I have carefully considered the facts raised in this application as well as the authorities which both counsel have referred to. It is clear to me that the authorities relied upon by respondent entail degrees of non-compliance in excess of the few days of non-compliance in this matter as opposed to weeks and months which had occurred in the other matters. The degree of non-compliance is an important consideration in applications of this nature. Mr Phatela’s concession concerning the inadequacy of steps taken by the applicant’s legal practitioners is well placed. But the delay in causing the record to be served timeously and then prosecuting the appeal timeously is of a lesser degree and not of such a nature that it should disentitle the applicant from proceeding with the appeal. I also take into account that the matter itself is of considerable importance to the applicant, raising questions of unfair discrimination in the filling of positions or in promoting employees. I also take into account Mr Phatela’s submissions on prospects of success. I further take into account that, although the dispute has been dealt with by a tribunal, being an arbitrator under the Labour Act, Act 11 of 2007, it is of considerable importance to the applicant and has not as yet been ventilated in court.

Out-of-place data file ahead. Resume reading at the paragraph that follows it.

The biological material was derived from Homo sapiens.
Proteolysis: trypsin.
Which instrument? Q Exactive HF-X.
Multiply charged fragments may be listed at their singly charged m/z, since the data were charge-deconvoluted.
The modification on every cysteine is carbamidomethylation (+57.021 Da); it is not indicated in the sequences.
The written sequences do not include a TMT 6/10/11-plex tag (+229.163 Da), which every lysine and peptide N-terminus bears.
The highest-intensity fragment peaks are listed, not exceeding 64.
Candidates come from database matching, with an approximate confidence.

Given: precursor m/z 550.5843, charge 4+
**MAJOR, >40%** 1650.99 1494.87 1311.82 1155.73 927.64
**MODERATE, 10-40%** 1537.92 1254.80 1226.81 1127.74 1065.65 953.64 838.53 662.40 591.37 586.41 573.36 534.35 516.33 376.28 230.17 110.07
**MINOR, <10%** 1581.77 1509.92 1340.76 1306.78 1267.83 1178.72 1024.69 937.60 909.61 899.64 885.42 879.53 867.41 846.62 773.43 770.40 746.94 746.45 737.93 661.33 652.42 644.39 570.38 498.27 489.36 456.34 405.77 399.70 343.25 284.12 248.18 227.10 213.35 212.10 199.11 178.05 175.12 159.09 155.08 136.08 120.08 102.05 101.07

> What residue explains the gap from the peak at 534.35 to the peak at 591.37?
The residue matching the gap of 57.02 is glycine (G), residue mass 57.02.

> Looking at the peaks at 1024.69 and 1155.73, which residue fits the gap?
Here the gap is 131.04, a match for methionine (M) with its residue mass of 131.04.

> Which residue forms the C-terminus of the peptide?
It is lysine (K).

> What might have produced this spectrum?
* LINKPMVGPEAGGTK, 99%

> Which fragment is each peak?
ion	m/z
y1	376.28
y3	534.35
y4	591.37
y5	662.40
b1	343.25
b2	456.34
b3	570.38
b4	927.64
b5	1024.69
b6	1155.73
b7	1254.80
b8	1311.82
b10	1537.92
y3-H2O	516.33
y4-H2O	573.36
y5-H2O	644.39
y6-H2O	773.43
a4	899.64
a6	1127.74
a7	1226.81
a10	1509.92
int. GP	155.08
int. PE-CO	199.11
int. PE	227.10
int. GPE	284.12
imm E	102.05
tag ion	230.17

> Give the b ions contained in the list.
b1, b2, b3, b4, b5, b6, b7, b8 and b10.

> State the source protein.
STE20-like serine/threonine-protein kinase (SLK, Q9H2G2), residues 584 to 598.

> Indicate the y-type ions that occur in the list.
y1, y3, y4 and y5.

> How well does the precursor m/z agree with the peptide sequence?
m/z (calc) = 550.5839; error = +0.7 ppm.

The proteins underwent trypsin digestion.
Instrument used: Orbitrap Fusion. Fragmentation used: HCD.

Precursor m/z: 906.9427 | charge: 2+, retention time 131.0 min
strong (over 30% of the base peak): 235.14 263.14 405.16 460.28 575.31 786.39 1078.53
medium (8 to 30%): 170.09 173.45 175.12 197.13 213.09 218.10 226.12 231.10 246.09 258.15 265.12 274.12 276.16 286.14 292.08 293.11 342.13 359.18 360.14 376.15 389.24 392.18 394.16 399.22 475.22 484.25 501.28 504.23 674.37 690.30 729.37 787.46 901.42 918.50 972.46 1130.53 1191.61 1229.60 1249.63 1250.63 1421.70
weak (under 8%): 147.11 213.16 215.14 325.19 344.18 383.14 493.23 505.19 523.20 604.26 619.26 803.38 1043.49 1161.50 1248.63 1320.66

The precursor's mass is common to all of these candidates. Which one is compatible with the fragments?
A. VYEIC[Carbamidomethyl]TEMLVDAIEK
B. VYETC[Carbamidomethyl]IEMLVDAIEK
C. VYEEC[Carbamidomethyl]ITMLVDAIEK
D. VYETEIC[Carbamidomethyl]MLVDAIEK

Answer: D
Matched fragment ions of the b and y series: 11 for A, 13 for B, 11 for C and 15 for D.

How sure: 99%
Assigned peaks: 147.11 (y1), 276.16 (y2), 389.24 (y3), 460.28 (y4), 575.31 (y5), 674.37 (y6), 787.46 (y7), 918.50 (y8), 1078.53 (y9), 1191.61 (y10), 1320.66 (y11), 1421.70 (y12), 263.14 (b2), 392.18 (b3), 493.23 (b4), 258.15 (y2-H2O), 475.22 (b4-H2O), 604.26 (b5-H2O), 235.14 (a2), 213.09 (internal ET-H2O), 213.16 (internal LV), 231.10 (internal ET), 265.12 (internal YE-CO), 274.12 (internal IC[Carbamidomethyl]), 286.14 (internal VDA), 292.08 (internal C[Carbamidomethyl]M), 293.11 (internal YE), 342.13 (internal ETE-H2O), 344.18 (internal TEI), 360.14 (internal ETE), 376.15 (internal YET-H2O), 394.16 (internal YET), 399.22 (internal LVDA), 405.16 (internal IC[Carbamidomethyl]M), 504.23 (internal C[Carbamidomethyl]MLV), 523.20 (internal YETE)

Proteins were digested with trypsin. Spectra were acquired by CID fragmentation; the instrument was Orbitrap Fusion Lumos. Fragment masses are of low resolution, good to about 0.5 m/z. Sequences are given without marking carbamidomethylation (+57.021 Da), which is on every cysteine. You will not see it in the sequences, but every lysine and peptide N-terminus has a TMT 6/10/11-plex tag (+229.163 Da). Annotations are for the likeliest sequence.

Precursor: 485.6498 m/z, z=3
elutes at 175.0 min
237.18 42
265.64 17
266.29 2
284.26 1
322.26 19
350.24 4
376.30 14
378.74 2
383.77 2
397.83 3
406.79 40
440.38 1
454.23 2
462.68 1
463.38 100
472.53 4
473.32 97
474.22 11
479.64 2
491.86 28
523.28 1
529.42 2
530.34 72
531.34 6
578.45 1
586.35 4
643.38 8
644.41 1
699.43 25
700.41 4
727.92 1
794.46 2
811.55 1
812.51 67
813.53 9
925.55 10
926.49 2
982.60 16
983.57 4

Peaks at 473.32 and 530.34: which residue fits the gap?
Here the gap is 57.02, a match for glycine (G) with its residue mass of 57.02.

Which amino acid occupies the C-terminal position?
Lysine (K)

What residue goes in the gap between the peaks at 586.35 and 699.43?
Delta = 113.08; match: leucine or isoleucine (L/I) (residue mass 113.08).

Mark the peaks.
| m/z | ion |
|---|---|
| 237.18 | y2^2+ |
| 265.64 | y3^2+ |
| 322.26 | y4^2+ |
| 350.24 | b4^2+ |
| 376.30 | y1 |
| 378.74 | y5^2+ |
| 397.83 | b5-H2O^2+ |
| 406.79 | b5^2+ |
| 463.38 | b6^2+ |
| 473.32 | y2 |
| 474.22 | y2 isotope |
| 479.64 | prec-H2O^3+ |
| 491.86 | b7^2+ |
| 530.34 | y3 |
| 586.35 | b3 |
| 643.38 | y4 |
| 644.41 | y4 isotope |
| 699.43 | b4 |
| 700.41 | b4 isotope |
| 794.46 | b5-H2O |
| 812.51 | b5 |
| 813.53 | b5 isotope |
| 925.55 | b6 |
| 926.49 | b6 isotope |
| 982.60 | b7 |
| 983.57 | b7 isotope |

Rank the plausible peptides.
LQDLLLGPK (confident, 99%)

In all these circumstances, I would in the exercise of my discretion grant condonation to the applicant for the non-compliance referred to in the notice of motion so that the appeal may be reinstated.
 The respondent had in opposition to the application submitted that an order of costs should be made against the applicant and that the non-compliance amounted to vexatiousness or frivolousness as contemplated by section 118 of the Labour Act. The respondent’s opposition to this application has not in my view been unreasonable. If this matter had proceeded in the High court, the respondent would in my view have been entitled to the costs of opposition to this application. When I raised this issue with Mr Boesak he correctly conceded that the conduct on the part of the applicant’s legal practitioners, whilst less than satisfactory, did not amount to frivolousness or vexatiousness. He accepted that the respondent would thus not be entitled to costs. It is thus not further necessary for me to deal with this aspect save to agree with his approach.
 The following order is thus made in this application:
1. The appellant’s failure to serve the notice of appeal on Form 11 is condoned.
2. The late filing of the record of the arbitration proceedings and failure to timeously prosecute the appeal is condoned.
3. The appellant is granted leave to serve the record of the arbitration proceedings and to prosecute the appeal out of time.
APPLICANTS: Adv TC Phatela
Instructed by Hengari, Kangueehi Kavendjii Inc, Windhoek
RESPONDENT: Adv AW Boesak
Instructed by Murorua & Associates, Windhoek